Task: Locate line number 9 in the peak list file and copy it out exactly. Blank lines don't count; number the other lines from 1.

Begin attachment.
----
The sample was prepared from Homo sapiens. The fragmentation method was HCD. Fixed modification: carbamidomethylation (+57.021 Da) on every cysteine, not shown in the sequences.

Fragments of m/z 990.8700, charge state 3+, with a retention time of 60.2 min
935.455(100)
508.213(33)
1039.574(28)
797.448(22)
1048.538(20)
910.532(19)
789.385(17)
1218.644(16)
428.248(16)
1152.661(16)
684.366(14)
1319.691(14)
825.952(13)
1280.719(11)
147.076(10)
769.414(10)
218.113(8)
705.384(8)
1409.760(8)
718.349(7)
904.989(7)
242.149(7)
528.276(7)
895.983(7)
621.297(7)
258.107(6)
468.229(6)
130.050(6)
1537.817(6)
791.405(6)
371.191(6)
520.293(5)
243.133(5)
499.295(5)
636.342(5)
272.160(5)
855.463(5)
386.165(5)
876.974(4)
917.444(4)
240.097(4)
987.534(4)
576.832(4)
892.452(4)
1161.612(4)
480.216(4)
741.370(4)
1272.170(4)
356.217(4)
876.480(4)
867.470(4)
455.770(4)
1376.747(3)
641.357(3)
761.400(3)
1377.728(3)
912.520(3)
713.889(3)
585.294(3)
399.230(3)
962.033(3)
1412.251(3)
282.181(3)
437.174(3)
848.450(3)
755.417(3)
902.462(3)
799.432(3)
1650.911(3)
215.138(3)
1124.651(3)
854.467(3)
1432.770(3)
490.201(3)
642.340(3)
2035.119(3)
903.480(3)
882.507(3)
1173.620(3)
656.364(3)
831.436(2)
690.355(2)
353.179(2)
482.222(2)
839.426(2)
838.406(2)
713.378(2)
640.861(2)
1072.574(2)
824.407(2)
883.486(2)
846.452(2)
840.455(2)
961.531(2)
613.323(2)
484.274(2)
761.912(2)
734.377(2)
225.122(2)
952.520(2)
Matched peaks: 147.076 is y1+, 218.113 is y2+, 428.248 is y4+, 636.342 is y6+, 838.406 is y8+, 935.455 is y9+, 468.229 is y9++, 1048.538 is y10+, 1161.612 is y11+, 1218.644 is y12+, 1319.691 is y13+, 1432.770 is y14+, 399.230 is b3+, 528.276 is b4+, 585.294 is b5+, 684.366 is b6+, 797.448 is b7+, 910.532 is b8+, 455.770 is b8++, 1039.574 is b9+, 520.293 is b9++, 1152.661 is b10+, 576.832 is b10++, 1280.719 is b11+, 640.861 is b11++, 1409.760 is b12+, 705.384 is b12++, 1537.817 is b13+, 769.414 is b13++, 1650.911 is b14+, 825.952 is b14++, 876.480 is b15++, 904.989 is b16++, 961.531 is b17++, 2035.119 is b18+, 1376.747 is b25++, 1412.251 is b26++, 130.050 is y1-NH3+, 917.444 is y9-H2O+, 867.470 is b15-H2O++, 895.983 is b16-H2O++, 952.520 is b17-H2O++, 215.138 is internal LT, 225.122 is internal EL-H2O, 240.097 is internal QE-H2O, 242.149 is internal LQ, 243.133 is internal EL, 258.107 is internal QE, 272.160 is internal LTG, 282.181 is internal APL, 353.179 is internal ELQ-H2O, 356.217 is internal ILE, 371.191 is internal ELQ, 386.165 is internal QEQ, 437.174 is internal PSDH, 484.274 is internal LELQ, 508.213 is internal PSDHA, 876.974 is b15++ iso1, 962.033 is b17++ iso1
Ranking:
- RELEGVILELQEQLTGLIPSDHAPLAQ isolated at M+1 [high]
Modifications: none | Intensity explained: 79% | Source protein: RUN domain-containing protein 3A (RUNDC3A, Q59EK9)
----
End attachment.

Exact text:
789.385(17)